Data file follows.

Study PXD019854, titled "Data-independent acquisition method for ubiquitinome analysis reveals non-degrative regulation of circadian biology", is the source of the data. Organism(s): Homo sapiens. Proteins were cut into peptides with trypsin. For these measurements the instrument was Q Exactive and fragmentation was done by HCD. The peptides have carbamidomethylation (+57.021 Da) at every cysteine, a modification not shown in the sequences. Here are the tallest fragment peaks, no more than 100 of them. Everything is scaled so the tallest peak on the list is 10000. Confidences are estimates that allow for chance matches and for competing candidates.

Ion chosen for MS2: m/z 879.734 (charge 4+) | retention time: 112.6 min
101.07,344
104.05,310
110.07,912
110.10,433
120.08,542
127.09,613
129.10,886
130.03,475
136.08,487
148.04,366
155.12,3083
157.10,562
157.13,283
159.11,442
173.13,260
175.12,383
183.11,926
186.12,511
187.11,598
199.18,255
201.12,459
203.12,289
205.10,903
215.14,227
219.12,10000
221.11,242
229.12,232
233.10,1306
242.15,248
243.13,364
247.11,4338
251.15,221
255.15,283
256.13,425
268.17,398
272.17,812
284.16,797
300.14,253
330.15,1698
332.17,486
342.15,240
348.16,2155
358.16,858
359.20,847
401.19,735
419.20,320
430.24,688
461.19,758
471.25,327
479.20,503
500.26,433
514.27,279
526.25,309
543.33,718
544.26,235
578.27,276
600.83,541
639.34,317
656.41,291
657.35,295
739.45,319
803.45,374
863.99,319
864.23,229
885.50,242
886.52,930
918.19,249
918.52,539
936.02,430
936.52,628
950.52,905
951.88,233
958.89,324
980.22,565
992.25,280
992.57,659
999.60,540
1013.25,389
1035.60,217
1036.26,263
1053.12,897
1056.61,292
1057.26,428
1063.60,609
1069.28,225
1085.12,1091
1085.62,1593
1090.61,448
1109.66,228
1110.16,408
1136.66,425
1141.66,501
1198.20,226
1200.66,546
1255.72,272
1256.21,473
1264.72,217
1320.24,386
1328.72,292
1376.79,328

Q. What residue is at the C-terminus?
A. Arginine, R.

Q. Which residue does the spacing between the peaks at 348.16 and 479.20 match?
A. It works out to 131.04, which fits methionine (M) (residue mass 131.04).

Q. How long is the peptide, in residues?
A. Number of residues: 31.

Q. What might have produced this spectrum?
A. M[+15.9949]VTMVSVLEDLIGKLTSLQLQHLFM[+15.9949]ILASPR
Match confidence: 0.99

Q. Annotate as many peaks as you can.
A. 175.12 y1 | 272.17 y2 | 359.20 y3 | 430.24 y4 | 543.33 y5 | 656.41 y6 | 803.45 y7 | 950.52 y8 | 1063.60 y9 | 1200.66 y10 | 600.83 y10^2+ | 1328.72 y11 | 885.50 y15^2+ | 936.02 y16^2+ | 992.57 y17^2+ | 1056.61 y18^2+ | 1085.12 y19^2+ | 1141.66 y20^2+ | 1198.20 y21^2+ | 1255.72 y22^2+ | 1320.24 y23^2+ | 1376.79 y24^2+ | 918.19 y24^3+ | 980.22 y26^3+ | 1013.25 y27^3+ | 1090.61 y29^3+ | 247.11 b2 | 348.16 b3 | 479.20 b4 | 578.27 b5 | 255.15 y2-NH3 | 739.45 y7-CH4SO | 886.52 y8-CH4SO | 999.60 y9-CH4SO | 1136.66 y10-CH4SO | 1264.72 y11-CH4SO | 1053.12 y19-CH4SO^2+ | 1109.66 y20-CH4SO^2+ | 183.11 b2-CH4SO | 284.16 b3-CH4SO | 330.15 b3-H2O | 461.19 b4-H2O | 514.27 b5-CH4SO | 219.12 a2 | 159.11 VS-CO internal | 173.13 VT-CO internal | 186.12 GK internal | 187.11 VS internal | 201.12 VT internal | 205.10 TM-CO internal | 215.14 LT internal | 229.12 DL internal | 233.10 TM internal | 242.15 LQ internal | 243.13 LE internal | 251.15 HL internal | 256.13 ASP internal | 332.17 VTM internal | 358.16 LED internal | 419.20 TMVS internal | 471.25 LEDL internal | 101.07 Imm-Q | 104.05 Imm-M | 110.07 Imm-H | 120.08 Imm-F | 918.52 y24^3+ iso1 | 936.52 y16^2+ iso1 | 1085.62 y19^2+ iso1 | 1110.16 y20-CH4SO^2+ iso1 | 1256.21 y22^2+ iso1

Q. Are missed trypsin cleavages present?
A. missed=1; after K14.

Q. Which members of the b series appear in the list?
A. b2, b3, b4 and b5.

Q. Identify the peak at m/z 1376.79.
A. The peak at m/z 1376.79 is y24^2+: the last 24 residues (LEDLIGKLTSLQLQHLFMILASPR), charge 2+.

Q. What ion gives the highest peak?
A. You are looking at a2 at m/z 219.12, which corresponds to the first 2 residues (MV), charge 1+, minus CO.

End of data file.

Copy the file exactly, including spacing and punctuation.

Study PXD019854, titled "Data-independent acquisition method for ubiquitinome analysis reveals non-degrative regulation of circadian biology", is the source of the data. Organism(s): Homo sapiens. Proteins were cut into peptides with trypsin. For these measurements the instrument was Q Exactive and fragmentation was done by HCD. The peptides have carbamidomethylation (+57.021 Da) at every cysteine, a modification not shown in the sequences. Here are the tallest fragment peaks, no more than 100 of them. Everything is scaled so the tallest peak on the list is 10000. Confidences are estimates that allow for chance matches and for competing candidates.

Ion chosen for MS2: m/z 879.734 (charge 4+) | retention time: 112.6 min
101.07,344
104.05,310
110.07,912
110.10,433
120.08,542
127.09,613
129.10,886
130.03,475
136.08,487
148.04,366
155.12,3083
157.10,562
157.13,283
159.11,442
173.13,260
175.12,383
183.11,926
186.12,511
187.11,598
199.18,255
201.12,459
203.12,289
205.10,903
215.14,227
219.12,10000
221.11,242
229.12,232
233.10,1306
242.15,248
243.13,364
247.11,4338
251.15,221
255.15,283
256.13,425
268.17,398
272.17,812
284.16,797
300.14,253
330.15,1698
332.17,486
342.15,240
348.16,2155
358.16,858
359.20,847
401.19,735
419.20,320
430.24,688
461.19,758
471.25,327
479.20,503
500.26,433
514.27,279
526.25,309
543.33,718
544.26,235
578.27,276
600.83,541
639.34,317
656.41,291
657.35,295
739.45,319
803.45,374
863.99,319
864.23,229
885.50,242
886.52,930
918.19,249
918.52,539
936.02,430
936.52,628
950.52,905
951.88,233
958.89,324
980.22,565
992.25,280
992.57,659
999.60,540
1013.25,389
1035.60,217
1036.26,263
1053.12,897
1056.61,292
1057.26,428
1063.60,609
1069.28,225
1085.12,1091
1085.62,1593
1090.61,448
1109.66,228
1110.16,408
1136.66,425
1141.66,501
1198.20,226
1200.66,546
1255.72,272
1256.21,473
1264.72,217
1320.24,386
1328.72,292
1376.79,328

Q. What residue is at the C-terminus?
A. Arginine, R.

Q. Which residue does the spacing between the peaks at 348.16 and 479.20 match?
A. It works out to 131.04, which fits methionine (M) (residue mass 131.04).

Q. How long is the peptide, in residues?
A. Number of residues: 31.

Q. What might have produced this spectrum?
A. M[+15.9949]VTMVSVLEDLIGKLTSLQLQHLFM[+15.9949]ILASPR
Match confidence: 0.99

Q. Annotate as many peaks as you can.
A. 175.12 y1 | 272.17 y2 | 359.20 y3 | 430.24 y4 | 543.33 y5 | 656.41 y6 | 803.45 y7 | 950.52 y8 | 1063.60 y9 | 1200.66 y10 | 600.83 y10^2+ | 1328.72 y11 | 885.50 y15^2+ | 936.02 y16^2+ | 992.57 y17^2+ | 1056.61 y18^2+ | 1085.12 y19^2+ | 1141.66 y20^2+ | 1198.20 y21^2+ | 1255.72 y22^2+ | 1320.24 y23^2+ | 1376.79 y24^2+ | 918.19 y24^3+ | 980.22 y26^3+ | 1013.25 y27^3+ | 1090.61 y29^3+ | 247.11 b2 | 348.16 b3 | 479.20 b4 | 578.27 b5 | 255.15 y2-NH3 | 739.45 y7-CH4SO | 886.52 y8-CH4SO | 999.60 y9-CH4SO | 1136.66 y10-CH4SO | 1264.72 y11-CH4SO | 1053.12 y19-CH4SO^2+ | 1109.66 y20-CH4SO^2+ | 183.11 b2-CH4SO | 284.16 b3-CH4SO | 330.15 b3-H2O | 461.19 b4-H2O | 514.27 b5-CH4SO | 219.12 a2 | 159.11 VS-CO internal | 173.13 VT-CO internal | 186.12 GK internal | 187.11 VS internal | 201.12 VT internal | 205.10 TM-CO internal | 215.14 LT internal | 229.12 DL internal | 233.10 TM internal | 242.15 LQ internal | 243.13 LE internal | 251.15 HL internal | 256.13 ASP internal | 332.17 VTM internal | 358.16 LED internal | 419.20 TMVS internal | 471.25 LEDL internal | 101.07 Imm-Q | 104.05 Imm-M | 110.07 Imm-H | 120.08 Imm-F | 918.52 y24^3+ iso1 | 936.52 y16^2+ iso1 | 1085.62 y19^2+ iso1 | 1110.16 y20-CH4SO^2+ iso1 | 1256.21 y22^2+ iso1

Q. Are missed trypsin cleavages present?
A. missed=1; after K14.

Q. Which members of the b series appear in the list?
A. b2, b3, b4 and b5.

Q. Identify the peak at m/z 1376.79.
A. The peak at m/z 1376.79 is y24^2+: the last 24 residues (LEDLIGKLTSLQLQHLFMILASPR), charge 2+.

Q. What ion gives the highest peak?
A. You are looking at a2 at m/z 219.12, which corresponds to the first 2 residues (MV), charge 1+, minus CO.